In place of the Meta refresh, some web sites have found clever ways to trick visitors into clicking a
link that leads them forward to the web site they’re being drawn to. There are also some web sites
that have designed content-rich doorways, which are doorway pages that have some element of con-
tent included as well as a basic navigational structure that’s consistent with the rest of the web site.
These pages, like other doorway pages, are still designed to draw high quantities of visitors.
Hidden and tiny text
If you plan to use hidden or tiny text on your page to draw search engine rankings, you should
probably change your plans. The practice of using hidden and tiny text was used a lot in the past.
It’s accomplished by including keyword-rich text that is the same color as the background of your
site. This text can’t be seen by the visitors that come to your site, but it can be read by search engine
The problem with using this technique is that search engines have caught on, so they are looking
for this trick and if they find it, you’ll be penalized or possibly even delisted. The offense is further
compounded if you happen to use keyword stuffing in addition to hiding your text within your web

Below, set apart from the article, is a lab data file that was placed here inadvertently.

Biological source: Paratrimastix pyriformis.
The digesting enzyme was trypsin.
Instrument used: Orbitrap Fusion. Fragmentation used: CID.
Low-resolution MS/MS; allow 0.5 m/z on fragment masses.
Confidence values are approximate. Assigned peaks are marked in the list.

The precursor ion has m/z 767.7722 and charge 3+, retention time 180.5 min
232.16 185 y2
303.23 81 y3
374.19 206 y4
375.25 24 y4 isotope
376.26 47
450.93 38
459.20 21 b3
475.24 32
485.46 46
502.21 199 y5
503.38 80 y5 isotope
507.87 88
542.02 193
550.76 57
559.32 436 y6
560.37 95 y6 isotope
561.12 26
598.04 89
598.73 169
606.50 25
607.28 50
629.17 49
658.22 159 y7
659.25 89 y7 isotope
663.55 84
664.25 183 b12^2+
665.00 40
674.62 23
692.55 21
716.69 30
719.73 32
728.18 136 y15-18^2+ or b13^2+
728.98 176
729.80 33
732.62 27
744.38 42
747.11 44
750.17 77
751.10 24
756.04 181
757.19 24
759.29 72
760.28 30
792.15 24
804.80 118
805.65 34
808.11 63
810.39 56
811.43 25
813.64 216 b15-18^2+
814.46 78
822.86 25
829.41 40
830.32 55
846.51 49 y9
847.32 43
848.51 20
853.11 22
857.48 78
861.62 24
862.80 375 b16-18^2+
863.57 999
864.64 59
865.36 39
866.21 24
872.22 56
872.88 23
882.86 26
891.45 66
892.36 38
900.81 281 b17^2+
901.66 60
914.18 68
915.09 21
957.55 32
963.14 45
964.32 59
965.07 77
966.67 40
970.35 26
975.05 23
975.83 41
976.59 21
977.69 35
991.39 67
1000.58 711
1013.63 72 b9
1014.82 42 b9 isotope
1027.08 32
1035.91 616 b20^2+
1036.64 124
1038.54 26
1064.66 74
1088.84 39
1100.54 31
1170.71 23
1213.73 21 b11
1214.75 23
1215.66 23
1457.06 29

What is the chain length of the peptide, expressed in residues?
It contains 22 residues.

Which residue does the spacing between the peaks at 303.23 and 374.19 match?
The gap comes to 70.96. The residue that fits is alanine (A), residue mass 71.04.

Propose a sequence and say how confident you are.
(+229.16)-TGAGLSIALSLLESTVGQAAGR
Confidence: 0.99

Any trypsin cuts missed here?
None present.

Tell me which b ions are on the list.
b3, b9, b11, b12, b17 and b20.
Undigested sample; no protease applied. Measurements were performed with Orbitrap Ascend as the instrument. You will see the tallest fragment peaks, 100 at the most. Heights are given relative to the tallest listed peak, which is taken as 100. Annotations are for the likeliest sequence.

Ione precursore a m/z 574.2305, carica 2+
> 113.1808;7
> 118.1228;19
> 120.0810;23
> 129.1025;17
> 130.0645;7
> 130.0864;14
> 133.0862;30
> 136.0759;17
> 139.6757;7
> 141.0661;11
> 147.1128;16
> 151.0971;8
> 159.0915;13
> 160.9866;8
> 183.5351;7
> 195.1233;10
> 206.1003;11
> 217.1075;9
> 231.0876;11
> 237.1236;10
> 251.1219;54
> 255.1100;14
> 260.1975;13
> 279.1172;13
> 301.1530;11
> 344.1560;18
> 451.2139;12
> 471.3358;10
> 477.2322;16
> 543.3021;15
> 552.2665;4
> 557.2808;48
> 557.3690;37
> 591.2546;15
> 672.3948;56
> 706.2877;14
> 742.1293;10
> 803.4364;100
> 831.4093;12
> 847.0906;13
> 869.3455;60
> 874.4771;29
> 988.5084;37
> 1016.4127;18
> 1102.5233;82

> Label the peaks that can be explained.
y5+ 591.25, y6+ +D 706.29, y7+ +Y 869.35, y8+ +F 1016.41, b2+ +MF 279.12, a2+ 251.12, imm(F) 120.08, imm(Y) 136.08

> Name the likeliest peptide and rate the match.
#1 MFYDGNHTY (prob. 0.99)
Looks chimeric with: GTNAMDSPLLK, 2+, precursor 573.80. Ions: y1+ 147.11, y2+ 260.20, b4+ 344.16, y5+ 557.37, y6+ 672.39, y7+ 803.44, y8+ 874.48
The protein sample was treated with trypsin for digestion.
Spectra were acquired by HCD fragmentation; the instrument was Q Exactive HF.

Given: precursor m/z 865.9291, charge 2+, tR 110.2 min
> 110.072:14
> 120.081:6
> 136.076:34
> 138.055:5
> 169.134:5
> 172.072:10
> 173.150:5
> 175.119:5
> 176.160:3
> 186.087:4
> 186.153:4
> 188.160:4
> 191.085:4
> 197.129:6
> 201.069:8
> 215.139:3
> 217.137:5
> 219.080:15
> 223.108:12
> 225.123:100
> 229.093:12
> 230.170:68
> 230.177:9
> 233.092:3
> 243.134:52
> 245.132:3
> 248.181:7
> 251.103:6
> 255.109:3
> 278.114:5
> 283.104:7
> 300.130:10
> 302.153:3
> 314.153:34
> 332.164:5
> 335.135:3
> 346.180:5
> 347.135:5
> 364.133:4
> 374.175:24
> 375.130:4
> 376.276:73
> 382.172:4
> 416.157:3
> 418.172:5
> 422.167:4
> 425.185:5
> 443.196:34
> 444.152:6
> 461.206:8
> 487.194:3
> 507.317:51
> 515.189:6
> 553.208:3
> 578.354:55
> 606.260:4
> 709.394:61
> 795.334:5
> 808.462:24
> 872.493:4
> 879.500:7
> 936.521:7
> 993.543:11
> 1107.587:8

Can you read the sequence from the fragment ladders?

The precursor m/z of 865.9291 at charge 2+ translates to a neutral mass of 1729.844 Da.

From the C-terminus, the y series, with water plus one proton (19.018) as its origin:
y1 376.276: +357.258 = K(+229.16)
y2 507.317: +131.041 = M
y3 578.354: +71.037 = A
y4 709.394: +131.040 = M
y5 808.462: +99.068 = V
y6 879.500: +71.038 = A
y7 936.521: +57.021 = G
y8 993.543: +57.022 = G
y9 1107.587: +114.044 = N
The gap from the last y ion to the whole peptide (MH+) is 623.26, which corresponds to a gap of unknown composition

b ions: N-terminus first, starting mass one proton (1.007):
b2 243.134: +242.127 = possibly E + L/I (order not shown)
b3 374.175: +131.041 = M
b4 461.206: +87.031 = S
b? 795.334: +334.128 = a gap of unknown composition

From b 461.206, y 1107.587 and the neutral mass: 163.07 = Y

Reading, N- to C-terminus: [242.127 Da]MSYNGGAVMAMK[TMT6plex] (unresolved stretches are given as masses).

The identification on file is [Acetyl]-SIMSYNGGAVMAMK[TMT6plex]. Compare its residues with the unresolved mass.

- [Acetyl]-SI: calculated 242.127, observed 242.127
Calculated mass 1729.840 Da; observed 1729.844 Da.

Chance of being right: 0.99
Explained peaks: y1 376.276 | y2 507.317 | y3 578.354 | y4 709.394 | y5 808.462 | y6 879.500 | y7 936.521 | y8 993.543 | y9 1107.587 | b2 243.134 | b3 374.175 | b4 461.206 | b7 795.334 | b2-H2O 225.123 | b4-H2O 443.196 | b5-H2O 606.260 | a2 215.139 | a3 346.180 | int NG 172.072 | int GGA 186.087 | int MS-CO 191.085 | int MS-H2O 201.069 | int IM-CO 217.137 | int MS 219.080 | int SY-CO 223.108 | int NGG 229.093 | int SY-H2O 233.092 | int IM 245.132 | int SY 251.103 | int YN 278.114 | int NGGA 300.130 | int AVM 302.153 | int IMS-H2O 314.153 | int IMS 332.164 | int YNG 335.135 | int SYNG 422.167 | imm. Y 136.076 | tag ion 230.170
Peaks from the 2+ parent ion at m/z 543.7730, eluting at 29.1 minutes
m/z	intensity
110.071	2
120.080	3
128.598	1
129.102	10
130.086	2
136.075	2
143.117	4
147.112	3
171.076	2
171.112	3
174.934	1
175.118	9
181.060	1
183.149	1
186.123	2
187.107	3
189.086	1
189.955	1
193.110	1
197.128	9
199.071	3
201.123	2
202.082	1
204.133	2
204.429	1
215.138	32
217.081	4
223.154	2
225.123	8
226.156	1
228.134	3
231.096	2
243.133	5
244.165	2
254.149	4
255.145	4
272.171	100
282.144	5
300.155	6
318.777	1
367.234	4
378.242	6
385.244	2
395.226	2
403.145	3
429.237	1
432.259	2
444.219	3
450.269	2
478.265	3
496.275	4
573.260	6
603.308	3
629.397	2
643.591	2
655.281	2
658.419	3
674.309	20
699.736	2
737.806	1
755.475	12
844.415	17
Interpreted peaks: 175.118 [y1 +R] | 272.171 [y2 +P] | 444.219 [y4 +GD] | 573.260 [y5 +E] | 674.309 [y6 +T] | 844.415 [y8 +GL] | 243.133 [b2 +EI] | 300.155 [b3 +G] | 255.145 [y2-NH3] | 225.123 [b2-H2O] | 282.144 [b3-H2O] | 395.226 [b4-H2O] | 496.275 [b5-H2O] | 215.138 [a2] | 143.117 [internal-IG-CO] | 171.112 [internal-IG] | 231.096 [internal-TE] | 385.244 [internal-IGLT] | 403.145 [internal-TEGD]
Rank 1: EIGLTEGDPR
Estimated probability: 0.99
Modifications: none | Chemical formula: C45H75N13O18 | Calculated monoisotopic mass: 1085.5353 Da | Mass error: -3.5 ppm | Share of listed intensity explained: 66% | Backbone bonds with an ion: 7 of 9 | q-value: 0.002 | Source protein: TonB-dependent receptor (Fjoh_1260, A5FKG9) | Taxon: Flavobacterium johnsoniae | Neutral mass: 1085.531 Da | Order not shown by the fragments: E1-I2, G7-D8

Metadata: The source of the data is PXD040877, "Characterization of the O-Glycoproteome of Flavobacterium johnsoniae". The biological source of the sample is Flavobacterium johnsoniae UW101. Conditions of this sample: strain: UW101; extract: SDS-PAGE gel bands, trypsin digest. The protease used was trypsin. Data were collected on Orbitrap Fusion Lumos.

site. Keyword stuffing is using a nonsensical stream of keywords, or using keywords out of place
on your site. When you combine this method with hiding your text, it’s just a matter of time before
search engines refuse to include your site in their search rankings.
Submitting your sites to search engines and directories is one tactic that some web-site owners use
to ensure their sites are detected by search engines (and it is covered more in Chapter 14). But most
of the larger engines, while providing a way to submit a URL, actually suggest that the best way to
be included in their index is to get a link to the URL.
Don’t use automated submission services if you decide to submit your URL. Submit everything by
hand, taking care to read the instructions completely.
Page jacking is a method of search engine spam that’s similar in nature to scraping. The difference
is that with page jacking, whole pages — and even whole web sites — are copied for the purpose of
increasing search ranking and traffic for another site.
In one example of page jacking, a person might copy a whole site like Microsoft. They then cloak
that site, but it still appears in search listings. Then, when unsuspecting users click through the
listing for Microsoft they’re taken not to the Microsoft page, but to another page that the hijacker
funnels them to.
Not only is page jacking a good way to get your web site delisted from search engine results, but it’s
also a crime that can result in a stiff fine and possibly jail time. There are also trademark and copy-
right infringement issues associated with page jacking.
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